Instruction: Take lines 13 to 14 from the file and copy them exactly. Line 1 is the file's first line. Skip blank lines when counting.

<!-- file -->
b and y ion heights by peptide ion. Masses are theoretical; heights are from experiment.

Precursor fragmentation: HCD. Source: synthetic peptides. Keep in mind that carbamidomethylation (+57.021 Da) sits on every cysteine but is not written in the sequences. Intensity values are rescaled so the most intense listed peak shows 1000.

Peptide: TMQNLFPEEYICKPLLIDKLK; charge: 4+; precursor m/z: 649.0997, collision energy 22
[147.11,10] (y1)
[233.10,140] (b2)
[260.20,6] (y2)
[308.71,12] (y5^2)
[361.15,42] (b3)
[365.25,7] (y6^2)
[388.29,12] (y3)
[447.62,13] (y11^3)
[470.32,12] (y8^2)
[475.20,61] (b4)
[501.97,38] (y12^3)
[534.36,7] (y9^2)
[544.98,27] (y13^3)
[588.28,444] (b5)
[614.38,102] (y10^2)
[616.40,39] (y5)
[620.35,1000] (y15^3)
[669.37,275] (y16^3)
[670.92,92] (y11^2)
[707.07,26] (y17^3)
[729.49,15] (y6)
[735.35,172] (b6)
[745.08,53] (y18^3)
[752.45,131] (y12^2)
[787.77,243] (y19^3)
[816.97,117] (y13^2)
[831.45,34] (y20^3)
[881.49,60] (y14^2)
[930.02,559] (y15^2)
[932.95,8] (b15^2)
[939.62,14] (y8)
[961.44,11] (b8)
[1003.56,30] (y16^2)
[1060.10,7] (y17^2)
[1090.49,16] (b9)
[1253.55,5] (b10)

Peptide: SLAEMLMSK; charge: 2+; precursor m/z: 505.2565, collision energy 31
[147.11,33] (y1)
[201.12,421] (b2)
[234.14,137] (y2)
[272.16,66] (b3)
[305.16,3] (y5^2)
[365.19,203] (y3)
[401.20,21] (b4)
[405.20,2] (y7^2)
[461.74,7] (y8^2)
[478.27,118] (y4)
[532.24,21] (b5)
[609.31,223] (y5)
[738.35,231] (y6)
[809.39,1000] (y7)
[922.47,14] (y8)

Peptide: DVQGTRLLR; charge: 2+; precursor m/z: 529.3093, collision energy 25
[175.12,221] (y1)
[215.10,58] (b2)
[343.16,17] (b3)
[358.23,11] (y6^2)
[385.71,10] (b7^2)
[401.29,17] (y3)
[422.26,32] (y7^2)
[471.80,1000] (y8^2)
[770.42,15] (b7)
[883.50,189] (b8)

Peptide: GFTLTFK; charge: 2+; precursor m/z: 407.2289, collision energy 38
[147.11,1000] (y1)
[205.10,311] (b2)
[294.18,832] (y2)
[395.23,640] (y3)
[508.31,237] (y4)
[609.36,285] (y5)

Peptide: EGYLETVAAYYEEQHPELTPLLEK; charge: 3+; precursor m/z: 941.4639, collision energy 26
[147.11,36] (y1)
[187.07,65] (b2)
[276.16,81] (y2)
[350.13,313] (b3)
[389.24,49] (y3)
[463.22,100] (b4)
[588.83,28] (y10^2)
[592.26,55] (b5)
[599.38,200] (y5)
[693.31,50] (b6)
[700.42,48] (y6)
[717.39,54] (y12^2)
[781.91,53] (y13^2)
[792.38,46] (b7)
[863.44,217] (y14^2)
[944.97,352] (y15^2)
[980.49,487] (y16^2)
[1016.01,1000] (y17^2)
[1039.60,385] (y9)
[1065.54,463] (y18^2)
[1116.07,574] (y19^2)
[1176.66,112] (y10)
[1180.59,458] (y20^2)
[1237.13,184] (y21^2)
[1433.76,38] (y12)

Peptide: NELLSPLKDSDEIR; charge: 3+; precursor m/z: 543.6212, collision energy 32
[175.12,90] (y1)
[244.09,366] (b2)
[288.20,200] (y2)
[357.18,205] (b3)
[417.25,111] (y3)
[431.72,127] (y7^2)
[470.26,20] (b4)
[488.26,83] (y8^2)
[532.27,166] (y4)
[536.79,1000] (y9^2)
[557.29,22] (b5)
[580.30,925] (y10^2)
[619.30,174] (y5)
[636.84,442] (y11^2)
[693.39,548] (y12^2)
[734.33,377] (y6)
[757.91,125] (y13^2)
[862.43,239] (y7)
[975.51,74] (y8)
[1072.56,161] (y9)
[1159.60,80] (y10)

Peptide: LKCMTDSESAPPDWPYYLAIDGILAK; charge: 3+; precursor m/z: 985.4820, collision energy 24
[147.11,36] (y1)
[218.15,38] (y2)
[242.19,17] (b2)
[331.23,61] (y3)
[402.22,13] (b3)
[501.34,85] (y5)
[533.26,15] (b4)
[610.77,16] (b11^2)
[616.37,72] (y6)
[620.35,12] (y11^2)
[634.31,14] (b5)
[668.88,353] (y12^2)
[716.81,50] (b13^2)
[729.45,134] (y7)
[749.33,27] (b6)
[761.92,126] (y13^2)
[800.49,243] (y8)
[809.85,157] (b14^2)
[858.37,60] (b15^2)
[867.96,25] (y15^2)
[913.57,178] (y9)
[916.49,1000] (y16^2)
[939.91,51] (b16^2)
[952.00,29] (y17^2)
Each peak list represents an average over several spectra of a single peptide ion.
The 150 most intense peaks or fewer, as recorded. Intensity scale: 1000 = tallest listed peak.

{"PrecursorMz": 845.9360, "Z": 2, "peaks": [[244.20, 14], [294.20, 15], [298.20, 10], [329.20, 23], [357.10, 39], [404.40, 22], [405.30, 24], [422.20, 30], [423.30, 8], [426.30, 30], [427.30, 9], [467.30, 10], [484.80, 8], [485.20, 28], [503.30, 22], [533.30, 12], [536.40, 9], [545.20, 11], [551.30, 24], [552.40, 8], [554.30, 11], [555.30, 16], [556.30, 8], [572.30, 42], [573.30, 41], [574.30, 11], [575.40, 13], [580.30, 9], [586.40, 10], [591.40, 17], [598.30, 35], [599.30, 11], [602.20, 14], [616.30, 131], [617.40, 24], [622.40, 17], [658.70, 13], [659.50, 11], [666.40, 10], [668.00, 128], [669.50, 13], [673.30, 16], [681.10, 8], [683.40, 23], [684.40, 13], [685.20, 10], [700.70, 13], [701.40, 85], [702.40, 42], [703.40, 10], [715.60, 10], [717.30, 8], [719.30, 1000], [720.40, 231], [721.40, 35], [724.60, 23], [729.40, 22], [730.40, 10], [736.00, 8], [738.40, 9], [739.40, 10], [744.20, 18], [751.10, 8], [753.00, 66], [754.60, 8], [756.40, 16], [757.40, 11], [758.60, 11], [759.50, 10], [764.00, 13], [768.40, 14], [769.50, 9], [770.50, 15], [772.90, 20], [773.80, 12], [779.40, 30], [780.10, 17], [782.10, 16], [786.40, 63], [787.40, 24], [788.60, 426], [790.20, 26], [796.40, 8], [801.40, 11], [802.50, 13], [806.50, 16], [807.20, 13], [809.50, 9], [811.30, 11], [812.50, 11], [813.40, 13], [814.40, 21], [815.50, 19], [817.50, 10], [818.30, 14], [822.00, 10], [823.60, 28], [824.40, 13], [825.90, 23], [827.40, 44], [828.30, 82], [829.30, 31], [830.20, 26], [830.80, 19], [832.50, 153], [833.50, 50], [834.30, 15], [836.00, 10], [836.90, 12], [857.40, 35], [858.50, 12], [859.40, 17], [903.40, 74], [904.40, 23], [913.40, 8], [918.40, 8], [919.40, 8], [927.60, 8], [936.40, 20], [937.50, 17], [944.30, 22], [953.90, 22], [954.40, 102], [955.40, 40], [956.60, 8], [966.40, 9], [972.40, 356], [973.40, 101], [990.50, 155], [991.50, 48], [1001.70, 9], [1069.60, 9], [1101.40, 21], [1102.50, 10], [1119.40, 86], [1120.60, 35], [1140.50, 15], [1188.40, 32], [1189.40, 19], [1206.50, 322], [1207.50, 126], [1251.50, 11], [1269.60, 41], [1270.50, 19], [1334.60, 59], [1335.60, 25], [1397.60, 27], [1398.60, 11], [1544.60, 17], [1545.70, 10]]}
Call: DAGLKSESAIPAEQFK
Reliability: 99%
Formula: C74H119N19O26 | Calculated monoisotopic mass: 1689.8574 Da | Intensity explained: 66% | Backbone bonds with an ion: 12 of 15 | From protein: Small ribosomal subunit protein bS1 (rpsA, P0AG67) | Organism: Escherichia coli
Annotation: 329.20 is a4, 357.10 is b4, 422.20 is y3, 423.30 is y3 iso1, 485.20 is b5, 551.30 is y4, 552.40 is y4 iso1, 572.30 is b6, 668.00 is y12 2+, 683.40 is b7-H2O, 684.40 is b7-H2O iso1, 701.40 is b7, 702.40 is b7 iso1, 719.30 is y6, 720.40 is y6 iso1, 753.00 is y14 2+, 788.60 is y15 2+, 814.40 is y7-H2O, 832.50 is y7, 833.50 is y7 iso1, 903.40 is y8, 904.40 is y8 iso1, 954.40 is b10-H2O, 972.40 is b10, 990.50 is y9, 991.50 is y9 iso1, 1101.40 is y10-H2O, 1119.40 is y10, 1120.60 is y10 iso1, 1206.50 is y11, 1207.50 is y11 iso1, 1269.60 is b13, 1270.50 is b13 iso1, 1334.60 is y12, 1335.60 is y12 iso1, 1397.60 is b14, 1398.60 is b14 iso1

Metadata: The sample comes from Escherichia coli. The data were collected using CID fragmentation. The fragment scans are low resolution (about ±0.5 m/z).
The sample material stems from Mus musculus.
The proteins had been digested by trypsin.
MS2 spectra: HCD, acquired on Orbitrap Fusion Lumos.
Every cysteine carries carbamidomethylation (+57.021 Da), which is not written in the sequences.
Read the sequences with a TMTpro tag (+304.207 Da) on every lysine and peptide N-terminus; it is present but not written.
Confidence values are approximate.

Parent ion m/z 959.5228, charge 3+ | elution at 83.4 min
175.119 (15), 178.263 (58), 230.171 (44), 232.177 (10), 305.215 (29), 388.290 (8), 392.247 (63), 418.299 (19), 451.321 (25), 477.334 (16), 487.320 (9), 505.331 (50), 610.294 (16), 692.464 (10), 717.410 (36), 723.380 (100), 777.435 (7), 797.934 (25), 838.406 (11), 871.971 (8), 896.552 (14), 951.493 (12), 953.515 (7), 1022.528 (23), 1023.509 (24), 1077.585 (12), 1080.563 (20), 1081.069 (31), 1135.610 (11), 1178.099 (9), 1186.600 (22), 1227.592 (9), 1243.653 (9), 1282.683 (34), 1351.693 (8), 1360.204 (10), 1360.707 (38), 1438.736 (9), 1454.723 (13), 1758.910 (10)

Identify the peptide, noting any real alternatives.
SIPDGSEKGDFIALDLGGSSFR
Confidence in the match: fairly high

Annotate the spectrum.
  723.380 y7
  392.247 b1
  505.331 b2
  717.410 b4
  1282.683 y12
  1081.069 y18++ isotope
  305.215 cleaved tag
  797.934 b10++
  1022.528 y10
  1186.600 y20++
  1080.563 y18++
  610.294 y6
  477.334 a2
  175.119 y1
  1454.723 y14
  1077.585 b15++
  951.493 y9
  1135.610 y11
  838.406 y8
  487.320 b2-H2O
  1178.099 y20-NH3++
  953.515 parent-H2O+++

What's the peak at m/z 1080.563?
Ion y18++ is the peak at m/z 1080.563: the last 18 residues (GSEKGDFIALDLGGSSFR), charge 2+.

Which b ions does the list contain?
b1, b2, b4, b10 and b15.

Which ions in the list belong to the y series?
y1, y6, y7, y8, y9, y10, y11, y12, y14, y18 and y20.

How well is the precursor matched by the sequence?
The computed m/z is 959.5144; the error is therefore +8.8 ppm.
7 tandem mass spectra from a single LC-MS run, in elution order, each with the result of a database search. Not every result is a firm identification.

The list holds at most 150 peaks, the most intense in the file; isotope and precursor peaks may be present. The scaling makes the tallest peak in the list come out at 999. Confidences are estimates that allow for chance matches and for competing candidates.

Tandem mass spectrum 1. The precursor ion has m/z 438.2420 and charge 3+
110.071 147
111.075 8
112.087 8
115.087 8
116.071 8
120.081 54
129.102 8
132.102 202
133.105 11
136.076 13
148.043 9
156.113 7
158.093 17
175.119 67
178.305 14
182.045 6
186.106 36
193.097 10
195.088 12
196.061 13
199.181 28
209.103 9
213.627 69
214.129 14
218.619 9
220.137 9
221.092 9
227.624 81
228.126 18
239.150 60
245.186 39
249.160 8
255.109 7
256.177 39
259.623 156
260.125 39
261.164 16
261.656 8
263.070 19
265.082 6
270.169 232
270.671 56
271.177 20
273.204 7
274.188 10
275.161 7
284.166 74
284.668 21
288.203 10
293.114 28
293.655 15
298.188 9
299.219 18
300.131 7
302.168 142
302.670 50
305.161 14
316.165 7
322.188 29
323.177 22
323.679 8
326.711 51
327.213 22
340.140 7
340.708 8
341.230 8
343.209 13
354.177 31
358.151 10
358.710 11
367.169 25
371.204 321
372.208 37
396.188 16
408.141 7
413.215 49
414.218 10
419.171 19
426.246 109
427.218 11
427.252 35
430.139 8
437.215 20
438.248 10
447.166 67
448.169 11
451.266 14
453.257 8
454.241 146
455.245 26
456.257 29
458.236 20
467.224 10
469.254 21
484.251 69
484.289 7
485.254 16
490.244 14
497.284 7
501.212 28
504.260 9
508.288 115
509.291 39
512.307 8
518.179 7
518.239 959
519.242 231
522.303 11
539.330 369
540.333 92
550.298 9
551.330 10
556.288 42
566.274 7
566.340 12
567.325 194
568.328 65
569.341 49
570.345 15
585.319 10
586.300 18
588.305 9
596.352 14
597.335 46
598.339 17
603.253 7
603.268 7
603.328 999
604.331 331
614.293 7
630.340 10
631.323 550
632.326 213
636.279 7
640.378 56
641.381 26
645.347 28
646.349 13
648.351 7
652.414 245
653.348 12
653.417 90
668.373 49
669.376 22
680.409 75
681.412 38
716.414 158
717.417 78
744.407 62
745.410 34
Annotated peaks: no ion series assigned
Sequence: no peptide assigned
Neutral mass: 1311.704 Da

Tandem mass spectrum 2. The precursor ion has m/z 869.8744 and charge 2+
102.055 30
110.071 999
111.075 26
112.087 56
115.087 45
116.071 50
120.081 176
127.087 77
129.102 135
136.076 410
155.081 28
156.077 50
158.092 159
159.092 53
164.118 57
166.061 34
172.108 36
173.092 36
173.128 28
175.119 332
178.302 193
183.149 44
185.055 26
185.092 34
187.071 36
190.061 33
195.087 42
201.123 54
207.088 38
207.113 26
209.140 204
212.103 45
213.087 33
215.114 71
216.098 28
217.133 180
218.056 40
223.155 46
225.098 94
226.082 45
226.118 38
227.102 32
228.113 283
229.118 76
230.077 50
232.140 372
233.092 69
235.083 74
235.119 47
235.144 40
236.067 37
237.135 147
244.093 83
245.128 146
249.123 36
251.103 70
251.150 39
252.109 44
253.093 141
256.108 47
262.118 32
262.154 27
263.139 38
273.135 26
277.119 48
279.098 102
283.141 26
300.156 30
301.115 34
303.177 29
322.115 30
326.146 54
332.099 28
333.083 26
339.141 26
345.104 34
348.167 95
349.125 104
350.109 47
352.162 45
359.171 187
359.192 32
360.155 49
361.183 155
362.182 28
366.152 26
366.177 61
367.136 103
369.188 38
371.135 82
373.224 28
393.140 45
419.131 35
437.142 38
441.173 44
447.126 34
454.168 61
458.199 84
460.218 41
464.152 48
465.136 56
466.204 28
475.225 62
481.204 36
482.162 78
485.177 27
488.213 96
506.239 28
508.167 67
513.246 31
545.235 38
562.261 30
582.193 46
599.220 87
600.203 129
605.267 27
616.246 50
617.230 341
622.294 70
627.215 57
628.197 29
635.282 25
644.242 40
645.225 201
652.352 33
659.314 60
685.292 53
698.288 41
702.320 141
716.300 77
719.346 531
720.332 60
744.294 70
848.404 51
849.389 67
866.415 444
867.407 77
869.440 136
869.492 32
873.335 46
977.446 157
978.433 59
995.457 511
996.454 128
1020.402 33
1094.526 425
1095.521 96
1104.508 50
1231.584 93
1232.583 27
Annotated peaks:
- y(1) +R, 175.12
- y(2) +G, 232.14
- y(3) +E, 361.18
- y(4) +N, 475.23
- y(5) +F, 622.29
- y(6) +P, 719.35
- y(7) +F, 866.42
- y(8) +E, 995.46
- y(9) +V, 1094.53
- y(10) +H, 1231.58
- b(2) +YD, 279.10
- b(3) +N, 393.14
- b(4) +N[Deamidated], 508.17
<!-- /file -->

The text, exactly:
[475.20,61] (b4)
[501.97,38] (y12^3)